Oregon’s local electric motorcycle startup Brammo has closed on $28 million in funding, led by Polaris Industries, which makes sporting vehicles like ATVs. About a year ago we reported that Brammo was looking to raise $30 million, so this is the close of that funding.
The ARPA-E summit this week was flush with startups looking for government grants and VC dollars — and some looking for both. Energy-storage startup Sun Catalytix, which just won $4 million from ARPA-E in January, now plans to seek a new round of venture capital, Sun Catalytix director (and Ethernet inventor) Bob Metcalfe told us in an interview. The Cambridge, Mass.-based startup already has raised $3 million in seed funding and hasn’t yet determined the amount of its Series A round, but Metcalfe said it would be in the “single digit millions” as the ARPA-E contract is helping it keep its capital needs down.
The idea behind the technology, developed by Dan Nocera at the Massachusetts Institute of Technology, is to use an intermittent source of energy, such as solar power, to split water into hydrogen and oxygen via electrolysis. When the energy is needed, the hydrogen and oxygen can either be recombined to produce electricity, such as with a fuel cell, or the hydrogen can potentially be converted into a liquid fuel, like ammonia, and used to power vehicles.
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Google (s goog) has recently opened up its API for Google Analytics, which promises to usher in lots of useful applications and widgets for those of us who rely on it for monitoring site traffic metrics. One of the first of these, Polaris, is an easy to use widget that you can keep right on your Windows, Mac or Linux desktop for slicing and dicing Google Analytics data. I installed it in less than five minutes and although it doesn’t add new statistics to the metrics Google supplies, it’s very easy to flip in and out of, and handy to have.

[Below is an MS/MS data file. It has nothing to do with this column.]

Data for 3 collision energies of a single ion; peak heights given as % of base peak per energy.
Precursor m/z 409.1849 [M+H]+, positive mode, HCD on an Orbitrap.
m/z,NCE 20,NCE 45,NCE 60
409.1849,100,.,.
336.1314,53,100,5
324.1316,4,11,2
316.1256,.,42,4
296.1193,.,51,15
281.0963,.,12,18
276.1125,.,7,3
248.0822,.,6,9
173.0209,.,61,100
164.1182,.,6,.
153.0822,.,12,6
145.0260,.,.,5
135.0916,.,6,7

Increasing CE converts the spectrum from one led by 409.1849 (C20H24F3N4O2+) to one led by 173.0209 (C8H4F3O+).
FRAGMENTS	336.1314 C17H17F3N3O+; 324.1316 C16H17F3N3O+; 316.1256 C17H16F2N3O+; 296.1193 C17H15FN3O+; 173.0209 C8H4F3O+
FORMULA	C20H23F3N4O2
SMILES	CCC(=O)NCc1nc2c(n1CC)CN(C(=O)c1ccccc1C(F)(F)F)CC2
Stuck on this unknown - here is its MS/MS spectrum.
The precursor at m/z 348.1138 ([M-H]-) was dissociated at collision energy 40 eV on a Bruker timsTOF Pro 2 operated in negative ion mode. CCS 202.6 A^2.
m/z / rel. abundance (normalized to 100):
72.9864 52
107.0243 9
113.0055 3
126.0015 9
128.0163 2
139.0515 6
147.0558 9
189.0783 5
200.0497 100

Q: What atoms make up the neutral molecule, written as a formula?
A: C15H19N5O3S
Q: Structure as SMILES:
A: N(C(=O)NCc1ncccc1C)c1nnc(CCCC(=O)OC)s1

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Despite the fact that cleantech investment fell off a cliff in the first quarter of the year, talk of the “seeds of revival” (i.e. investment) is starting to creep back into both clean power projects and cleantech ventures thanks to the funds from the stimulus package. While layoffs are still hitting industries like solar and wind, and biofuels are struggling across the board, if this morning’s funding news is any indicator, then it looks like the federal funds are actually starting to thaw the pocketbooks of the capital holders. Just a little bit.
This morning we’ve heard about three different cleantech investments in smart grid, distributed clean power and even, gasp, next-gen biofuels. GE and a group of investors including Altira, Rockport Capital Partners, NGP Energy Technology Partners, and the venture capital arm of Chevron Technology Ventures, have invested $10 million into small wind builder Southwest Windpower. The stimulus package allocates $872 million over 10 years for federal tax credits for distributed clean power generation like small wind.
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Quick, where’s that important note you need right this second? If it’s in Google Notebook, you might want to consider looking at Zoho. They’re taking a page right out of Google and seizing an opportunity. Last week Google announced they were shutting down several services: Jaiku, Google Video, and Dodgeball to name a few. Google Notebook is on the list as well, although it’s not shutting down at this time. It won’t see any additional development however, nor will the browser extension work with it. Effectively, you could keep jotting notes with it but without an expected future for the application or usable plug-in, do you want to?